Attacks and hate crimes against Asians have increased in the United States due to the coronavirus pandemic. Since March in 2020 when the pandemic started, violent discrimination including verbal violence continuously happening as if to say the cause of pandemic is Asians.
According to BBC NEWS, “the advocacy group Stop APPI (Asian Americans and Pacific Islander) Hate said it received more than 2,800 reports of hate incidents directed at Asian Americans nationwide last year.” Violent attacks against Asians and Asian Americans have been getting worse since the beginning of 2021.
On Jan 28, in San Francisco, an 84-year-old man who immigrated from Thailand, was attacked by a 19-year-old man. He was violently slapped to the ground on the street, and died two days later.
On Feb. 3, in New York, a Filipino American man, Noel Quintana, was attacked. After boarding a subway train in Brooklyn, he and a stranger began to argue when the stranger suddenly kicked Quintana’s tote bag which he was holding. The stranger slashed Quintana’s face from ear to ear with a box cutter . Quintana explained what happened in an article to People.
“I put my hand on my face and when I saw my hand, it was full of blood,” Quintana said. “I asked for help, but nobody helped, nobody moved.”
On Feb. 16, another Asian American man, Denny Kim, was suddenly attacked in Los Angeles’s Koreatown by two men who started yelling racist words. The man told CNN the men were blaming him for the coronavirus.
“All of sudden they just started saying very terrible things,” Kim said. “You have the Chinese Virus, go back to China.”
The San Francisco area has the largest and oldest Chinatown, which became the setting for at least 18 attacks against Asians in Febuary.
Human Rights Watch said Asian racism is in a dangerous stage.
“Governments should take urgent steps to prevent xenophobic violence and discrimination linked to the COVID-19 pandemic while prosecuting racial attacks against Asians and people of Asian descent,” Human Rights Watch said.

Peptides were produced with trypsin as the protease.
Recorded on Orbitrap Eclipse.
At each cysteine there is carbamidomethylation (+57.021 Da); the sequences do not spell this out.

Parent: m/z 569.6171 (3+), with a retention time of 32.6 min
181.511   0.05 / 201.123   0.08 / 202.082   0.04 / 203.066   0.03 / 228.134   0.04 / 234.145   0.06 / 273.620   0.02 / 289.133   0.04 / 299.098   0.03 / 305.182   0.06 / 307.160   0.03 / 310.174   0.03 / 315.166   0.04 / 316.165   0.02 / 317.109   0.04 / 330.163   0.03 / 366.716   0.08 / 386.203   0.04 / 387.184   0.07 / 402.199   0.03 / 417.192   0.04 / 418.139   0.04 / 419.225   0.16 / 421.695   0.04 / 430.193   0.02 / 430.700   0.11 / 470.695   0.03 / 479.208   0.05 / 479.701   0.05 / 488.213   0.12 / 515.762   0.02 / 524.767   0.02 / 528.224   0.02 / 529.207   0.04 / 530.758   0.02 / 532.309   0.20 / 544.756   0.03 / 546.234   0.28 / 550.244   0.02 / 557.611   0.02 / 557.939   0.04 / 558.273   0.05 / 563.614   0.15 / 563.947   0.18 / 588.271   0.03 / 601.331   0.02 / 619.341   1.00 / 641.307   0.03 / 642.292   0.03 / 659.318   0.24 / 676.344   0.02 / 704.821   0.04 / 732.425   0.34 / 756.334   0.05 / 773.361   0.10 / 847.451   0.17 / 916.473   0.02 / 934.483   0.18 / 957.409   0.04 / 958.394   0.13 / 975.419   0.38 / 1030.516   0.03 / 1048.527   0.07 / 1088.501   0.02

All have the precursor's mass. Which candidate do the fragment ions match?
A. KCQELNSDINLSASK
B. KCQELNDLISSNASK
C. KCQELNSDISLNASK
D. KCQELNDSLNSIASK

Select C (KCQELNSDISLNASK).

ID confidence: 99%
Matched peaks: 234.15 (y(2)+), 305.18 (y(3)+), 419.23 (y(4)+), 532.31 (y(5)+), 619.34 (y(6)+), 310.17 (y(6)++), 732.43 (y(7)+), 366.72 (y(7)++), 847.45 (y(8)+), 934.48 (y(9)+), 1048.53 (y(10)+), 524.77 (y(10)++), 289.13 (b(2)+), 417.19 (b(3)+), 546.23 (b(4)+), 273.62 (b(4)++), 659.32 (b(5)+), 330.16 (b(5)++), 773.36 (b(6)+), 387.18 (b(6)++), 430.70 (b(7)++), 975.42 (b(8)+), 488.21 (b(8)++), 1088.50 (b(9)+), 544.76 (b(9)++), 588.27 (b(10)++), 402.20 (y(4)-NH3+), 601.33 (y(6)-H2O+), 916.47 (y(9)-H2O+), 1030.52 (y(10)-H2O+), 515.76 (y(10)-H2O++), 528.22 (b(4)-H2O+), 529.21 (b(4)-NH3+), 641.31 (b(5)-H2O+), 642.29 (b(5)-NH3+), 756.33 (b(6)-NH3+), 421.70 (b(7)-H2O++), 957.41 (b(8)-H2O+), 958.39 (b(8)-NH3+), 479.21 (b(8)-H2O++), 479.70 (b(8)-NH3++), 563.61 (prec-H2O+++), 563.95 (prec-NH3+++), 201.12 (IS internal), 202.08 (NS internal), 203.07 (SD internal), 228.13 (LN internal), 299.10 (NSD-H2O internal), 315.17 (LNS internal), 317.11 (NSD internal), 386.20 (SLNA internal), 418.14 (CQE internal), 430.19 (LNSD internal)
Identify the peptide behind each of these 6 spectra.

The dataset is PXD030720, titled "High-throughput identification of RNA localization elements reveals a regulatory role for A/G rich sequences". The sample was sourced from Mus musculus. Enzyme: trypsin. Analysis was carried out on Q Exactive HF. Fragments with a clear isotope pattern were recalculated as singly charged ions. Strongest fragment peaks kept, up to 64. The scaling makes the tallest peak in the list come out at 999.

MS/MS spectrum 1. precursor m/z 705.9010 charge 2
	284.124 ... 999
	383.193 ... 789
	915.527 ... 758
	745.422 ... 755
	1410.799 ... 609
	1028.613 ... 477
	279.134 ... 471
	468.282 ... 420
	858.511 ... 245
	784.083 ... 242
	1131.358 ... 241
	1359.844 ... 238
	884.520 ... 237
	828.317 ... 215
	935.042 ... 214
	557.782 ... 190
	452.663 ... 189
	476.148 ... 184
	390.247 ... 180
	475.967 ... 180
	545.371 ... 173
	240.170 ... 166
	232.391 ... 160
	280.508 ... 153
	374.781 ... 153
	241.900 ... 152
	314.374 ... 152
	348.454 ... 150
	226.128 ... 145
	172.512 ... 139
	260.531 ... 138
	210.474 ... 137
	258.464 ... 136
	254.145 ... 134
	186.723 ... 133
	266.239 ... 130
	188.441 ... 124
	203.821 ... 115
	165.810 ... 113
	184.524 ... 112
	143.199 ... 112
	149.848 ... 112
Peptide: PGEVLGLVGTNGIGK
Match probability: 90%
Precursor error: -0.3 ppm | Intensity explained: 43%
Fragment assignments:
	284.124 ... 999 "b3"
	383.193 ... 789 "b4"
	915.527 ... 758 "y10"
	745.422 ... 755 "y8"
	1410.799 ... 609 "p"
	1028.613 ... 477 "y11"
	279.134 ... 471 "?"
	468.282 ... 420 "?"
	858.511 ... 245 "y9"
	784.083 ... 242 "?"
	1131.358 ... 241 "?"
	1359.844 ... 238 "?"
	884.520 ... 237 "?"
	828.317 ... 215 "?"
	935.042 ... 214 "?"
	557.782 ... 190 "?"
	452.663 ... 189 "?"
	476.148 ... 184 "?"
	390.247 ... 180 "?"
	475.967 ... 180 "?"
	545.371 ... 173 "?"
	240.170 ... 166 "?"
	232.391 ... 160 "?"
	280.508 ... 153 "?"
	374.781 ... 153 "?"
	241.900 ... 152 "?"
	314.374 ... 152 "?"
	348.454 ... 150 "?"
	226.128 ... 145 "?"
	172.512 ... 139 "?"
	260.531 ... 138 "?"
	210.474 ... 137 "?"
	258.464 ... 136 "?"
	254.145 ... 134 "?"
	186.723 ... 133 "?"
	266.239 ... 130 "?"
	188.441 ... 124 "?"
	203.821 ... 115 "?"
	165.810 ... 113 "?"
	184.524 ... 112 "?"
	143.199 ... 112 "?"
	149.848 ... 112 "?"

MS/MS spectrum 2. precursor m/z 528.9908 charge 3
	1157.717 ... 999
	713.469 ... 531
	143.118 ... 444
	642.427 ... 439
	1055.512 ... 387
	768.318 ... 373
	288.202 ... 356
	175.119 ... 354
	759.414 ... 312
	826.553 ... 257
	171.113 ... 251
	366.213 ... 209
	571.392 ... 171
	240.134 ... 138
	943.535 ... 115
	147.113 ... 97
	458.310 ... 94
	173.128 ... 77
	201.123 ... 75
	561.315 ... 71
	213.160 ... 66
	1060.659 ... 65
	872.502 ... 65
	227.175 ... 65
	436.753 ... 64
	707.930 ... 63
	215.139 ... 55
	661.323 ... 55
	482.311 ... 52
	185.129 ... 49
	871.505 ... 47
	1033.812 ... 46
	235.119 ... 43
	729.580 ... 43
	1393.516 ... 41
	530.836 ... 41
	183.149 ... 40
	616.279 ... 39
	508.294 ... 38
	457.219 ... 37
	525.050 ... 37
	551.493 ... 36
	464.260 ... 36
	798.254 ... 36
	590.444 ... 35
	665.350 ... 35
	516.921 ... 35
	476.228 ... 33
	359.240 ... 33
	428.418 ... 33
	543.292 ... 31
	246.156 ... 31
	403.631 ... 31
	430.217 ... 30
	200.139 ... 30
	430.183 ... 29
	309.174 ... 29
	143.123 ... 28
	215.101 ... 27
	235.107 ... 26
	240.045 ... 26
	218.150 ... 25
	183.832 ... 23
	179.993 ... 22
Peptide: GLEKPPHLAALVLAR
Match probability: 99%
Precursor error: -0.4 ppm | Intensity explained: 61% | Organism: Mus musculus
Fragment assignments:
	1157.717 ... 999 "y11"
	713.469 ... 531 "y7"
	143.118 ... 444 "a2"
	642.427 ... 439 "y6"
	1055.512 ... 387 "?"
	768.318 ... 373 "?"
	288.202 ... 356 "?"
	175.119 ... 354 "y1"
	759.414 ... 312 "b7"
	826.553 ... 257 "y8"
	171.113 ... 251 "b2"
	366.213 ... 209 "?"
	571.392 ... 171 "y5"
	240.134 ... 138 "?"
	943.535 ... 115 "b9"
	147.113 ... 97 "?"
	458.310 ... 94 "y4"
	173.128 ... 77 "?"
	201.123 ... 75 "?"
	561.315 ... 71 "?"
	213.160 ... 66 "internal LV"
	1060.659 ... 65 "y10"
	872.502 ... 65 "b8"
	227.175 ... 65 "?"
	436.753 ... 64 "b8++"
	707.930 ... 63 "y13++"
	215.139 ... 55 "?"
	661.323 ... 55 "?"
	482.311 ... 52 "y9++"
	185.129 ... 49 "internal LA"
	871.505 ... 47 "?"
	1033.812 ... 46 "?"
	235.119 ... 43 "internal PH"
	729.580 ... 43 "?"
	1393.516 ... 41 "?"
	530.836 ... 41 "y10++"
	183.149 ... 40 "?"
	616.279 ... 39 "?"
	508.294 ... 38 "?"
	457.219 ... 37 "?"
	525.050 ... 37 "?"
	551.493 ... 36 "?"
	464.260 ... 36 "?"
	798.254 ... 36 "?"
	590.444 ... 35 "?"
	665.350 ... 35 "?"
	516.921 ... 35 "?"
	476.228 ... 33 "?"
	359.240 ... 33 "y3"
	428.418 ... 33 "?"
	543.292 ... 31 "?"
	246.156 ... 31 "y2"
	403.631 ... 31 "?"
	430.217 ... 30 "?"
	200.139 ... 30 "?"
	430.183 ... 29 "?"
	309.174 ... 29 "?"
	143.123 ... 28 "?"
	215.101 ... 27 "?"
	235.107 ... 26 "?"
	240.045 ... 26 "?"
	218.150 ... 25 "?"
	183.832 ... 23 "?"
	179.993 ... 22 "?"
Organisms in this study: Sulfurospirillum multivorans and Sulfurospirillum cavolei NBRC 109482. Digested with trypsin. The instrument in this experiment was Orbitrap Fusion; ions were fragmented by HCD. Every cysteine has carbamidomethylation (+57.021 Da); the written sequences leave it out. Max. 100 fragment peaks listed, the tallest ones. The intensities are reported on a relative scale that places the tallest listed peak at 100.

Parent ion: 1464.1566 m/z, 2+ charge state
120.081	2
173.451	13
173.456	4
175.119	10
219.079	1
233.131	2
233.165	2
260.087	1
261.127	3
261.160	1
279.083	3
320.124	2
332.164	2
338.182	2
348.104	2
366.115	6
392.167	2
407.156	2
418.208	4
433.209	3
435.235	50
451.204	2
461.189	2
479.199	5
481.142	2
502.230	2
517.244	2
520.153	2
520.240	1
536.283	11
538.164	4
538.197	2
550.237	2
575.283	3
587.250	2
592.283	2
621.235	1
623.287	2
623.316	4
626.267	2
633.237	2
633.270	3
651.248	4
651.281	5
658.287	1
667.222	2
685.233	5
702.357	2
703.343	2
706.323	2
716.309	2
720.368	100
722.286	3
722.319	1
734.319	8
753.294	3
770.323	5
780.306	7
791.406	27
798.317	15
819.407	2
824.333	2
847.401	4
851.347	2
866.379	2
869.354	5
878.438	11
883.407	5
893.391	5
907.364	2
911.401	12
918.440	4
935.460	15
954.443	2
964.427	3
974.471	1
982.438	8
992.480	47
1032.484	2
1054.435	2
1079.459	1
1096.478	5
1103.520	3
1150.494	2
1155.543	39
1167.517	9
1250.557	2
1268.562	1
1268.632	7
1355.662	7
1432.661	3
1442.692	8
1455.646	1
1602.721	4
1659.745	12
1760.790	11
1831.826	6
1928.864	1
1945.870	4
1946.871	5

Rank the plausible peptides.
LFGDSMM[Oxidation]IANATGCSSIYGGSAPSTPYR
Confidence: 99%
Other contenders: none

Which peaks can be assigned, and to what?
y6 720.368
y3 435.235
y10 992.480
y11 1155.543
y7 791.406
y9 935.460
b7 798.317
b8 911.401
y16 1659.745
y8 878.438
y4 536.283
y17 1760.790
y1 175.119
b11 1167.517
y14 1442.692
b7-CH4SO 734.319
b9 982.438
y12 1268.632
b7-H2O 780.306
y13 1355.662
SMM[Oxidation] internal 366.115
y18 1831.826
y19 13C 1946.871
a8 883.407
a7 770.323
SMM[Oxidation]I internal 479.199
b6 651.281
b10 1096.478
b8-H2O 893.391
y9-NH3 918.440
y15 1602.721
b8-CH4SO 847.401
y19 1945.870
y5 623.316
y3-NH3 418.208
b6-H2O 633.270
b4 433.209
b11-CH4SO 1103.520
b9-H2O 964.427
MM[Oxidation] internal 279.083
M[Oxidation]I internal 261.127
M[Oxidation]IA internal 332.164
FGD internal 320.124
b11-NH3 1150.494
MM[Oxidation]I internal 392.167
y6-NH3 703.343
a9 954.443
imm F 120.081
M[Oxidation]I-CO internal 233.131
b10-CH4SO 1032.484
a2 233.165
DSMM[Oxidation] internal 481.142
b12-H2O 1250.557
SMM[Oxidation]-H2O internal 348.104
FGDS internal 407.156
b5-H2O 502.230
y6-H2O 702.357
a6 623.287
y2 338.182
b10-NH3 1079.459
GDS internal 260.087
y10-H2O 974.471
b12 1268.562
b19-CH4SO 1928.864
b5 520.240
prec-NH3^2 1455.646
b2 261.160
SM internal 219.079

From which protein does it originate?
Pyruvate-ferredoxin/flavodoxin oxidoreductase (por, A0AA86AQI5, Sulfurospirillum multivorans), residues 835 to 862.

The United States Congress criticized the hate crime against Asians and promised to deal with it quickly.
Asians and people of Asian descent have been targeted by politicians in the media and hate speech in social media. Human Rights Watch also discussed the effect of racism terms when used by prominent political figures.
“(Former) U.S. President Donald Trump’s use of the term ‘Chinese virus’ and Secretary of State Mike Pompeo’s use of ‘Wuhan virus’ may have encouraged the use of hate speech in the U.S.,” Human Rights Watch said. “Although by late March, Trump stepped back from using the term and issued a tweet in support.”
There are about 21 million Asian Americans in the United States. Many of them stood up and spoke against the rise in hate crimes and violent incidents toward Asian Americans.According to ABC7 NEWS, the Lead Youth Organizer for Chinese Progressive Association, Lai Wa Wu, spoke during a gathering which the community organized at San Francisco’s Civic Center Plaza to condemn hate crimes.
“We are here to say, we are not targets,” Wa Wu said.
An international Oklahoma Christian University student from Asia, who preferred to be anonymous, spoke of their experiences with racism in the United States. Although they have never had a violent encounter with racism, they felt discrimination during the pandemic during grocery shopping.
“My friend and I saw that people at the store obviously avoided us,” they said. “I was scared to go somewhere because a racist thing might happen to me there.”
Another international student from an Asian country shared their coronavirus-related racism experience
“I was anxious before coming to the U.S. because of Asian racism, and what I worried about happened to me actually,” they said. “I was mad first. After that, I felt scared that a person who had a racist idea was around me.”